Mr Clay commended NDPI and the Nigerian sister organization Partnership Initiatives in the Niger Delta (PIND) for the quality of the projects they have executed so far and the passion of the team to the development of the Niger Delta area.

He described the PIND/NDPI seed grant of $50million followed by $40million made available for 2015 to 2019 as an investment in economic development in the Niger Delta.

As part of effort to encourage young people to go into agriculture, Mr Sam Daibo, Executive Director, PIND, said the foundation has been making agriculture attractive to youths through enlightenment campaigns focusing on the many opportunities in the agriculture value chains.

“It’s not just about going to the farm and planting cassava. You can be the one who supplies the fingerlings for fisheries, or tractors and land clearing services. Agriculture isn’t just one thing. It’s an entire value chain with very real potential to see high income generation for young people,” Mr Daibo added.

PIND was established in 2010 as a non-profit foundation in Nigeria and it serves the operational entity of NDPI. PIND’s main function is to help alleviate poverty and promote peace in the Niger Delta region by building dynamic, innovative programmes and multi-stakeholder partnerships that provide broad stakeholder support for projects in four main focus areas of economic development, capacity building, peace building and analysis, and advocacy.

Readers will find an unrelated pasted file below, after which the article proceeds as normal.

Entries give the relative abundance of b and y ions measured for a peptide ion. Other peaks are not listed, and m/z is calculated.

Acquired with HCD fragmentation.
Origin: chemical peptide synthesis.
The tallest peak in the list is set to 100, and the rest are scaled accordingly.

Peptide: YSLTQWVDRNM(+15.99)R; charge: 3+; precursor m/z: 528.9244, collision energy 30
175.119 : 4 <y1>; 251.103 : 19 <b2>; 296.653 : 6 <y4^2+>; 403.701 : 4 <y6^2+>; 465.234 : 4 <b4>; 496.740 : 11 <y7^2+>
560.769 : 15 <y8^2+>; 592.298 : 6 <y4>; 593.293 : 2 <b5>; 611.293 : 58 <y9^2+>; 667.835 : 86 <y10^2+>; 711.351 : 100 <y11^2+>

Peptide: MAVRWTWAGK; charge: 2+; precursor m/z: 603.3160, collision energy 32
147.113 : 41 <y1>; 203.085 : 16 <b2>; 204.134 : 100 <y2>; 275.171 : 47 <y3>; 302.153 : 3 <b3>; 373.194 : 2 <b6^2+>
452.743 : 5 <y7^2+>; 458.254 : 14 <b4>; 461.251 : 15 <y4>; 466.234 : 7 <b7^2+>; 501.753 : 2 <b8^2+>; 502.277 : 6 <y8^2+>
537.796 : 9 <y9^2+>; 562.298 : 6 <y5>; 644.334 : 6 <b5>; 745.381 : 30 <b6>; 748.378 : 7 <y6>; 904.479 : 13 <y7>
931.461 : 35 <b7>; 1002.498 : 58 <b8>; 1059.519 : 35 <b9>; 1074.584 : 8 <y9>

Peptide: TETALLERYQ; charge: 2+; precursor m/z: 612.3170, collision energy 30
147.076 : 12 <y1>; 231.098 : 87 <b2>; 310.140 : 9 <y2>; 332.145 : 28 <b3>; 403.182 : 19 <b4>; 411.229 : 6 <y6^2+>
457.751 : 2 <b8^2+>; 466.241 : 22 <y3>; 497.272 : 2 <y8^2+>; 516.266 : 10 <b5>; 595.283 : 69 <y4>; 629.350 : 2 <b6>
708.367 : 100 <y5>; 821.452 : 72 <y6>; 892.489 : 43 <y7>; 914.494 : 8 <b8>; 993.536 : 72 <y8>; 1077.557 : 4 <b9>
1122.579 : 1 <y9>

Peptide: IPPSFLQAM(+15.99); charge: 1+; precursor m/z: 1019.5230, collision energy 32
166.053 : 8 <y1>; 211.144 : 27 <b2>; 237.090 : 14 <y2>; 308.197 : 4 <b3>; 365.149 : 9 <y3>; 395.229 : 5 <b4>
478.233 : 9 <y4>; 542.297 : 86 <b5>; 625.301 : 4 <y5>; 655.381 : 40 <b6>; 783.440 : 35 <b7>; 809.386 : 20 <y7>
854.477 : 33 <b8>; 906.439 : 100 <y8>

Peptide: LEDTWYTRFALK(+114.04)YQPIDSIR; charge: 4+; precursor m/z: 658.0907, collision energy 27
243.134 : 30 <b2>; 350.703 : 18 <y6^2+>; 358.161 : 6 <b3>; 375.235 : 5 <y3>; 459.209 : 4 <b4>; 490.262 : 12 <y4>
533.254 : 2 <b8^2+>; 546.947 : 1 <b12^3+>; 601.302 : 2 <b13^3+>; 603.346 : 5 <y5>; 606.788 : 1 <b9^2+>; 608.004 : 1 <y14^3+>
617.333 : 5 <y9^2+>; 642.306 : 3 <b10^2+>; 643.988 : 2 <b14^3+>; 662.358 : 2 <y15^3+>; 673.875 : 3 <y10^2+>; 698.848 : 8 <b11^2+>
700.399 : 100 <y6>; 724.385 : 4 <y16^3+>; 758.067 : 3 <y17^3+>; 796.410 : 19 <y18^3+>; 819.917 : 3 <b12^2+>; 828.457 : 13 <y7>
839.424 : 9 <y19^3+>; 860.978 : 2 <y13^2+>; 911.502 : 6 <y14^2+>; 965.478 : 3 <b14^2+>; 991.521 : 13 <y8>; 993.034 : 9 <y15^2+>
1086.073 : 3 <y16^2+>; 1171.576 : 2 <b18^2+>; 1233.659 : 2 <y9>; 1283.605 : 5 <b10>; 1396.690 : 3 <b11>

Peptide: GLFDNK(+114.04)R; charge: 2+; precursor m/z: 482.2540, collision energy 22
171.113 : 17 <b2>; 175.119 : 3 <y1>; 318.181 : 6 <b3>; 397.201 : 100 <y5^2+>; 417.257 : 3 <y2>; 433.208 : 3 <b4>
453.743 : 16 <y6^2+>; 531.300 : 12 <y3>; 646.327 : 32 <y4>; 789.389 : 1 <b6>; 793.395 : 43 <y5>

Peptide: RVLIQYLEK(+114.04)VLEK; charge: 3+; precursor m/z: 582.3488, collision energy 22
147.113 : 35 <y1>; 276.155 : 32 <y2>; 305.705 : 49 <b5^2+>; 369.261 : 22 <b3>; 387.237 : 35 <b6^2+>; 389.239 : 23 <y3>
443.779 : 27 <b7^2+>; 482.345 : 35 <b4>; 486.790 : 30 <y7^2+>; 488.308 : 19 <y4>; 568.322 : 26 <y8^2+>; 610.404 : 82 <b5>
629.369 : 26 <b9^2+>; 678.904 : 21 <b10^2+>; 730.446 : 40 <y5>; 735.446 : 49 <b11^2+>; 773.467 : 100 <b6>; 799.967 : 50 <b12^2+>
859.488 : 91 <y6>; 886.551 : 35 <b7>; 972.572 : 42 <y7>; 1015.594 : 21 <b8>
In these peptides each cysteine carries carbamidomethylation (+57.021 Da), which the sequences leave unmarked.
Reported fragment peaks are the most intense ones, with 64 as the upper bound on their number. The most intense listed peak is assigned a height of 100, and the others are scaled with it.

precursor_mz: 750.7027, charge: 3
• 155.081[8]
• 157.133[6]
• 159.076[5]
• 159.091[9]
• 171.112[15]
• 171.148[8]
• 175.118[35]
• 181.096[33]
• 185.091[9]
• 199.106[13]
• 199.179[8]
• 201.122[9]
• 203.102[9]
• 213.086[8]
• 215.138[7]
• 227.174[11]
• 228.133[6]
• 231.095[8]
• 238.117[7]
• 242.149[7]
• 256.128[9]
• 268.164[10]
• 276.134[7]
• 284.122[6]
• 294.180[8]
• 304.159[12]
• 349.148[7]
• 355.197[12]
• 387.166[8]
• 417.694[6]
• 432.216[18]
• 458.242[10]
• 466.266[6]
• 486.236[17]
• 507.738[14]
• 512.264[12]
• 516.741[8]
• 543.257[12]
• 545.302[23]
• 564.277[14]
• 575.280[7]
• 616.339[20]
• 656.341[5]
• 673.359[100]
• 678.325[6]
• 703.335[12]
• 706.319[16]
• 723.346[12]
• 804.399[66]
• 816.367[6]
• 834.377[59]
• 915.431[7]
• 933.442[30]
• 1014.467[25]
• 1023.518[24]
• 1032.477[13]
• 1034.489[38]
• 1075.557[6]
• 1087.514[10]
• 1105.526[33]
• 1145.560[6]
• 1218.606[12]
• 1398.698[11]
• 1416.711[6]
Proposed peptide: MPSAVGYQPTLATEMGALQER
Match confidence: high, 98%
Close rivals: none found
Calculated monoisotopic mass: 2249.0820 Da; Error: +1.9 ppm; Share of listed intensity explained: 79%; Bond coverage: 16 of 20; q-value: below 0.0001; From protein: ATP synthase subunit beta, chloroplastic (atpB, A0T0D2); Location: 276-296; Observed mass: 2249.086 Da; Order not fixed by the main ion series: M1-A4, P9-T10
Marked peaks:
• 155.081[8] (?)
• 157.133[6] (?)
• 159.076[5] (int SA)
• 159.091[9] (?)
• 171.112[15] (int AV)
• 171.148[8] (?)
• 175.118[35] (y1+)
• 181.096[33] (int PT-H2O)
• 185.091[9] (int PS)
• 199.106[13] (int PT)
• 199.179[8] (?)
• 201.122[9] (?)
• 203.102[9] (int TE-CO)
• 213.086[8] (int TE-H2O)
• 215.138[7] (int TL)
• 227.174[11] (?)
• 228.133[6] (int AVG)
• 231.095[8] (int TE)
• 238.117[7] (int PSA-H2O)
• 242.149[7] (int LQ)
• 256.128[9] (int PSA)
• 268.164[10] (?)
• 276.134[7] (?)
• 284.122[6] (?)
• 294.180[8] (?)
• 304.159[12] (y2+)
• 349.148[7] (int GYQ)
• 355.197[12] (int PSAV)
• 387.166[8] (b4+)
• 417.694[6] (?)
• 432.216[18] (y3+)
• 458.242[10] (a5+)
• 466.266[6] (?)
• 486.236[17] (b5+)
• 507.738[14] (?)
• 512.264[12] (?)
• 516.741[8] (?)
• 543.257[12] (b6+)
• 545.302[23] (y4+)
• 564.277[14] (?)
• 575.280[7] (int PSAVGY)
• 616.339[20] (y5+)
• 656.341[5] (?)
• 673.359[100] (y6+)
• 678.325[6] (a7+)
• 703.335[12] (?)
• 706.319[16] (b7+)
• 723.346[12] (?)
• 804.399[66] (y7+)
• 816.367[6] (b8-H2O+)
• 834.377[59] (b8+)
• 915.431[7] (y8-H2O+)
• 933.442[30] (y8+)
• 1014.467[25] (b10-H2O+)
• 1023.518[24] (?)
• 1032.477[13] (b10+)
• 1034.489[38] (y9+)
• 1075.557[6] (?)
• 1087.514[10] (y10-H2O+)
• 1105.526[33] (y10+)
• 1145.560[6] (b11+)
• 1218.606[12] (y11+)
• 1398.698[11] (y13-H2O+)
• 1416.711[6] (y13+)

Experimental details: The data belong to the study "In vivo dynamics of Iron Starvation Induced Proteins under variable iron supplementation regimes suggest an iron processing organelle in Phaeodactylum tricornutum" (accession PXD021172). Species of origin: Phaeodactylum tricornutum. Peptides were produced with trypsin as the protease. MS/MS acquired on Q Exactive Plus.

NDPI on the other hand has a broader function which covers developing new solutions to economic and social challenges in the Niger Delta through a partner-centric approach based on regional knowledge to understand the root causes of economic instability and forge community owned, market-driven results.—Maritime Hub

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WAIVER CESSATION: Igbokwe urges NIMASA to evolve stronger collaboration with Ships owners



…Stresses the need for timely disbursement of N44.6billion CVFF***

Highly revered Nigerian Maritime Lawyer, and Senior Advocate of Nigeria (SAN), Mike Igbokwe has urged the Nigeria Maritime Administration and safety Agency (NIMASA) to partner with ship owners and relevant association in the industry to evolving a more vibrant merchant shipping and cabotage trade regime.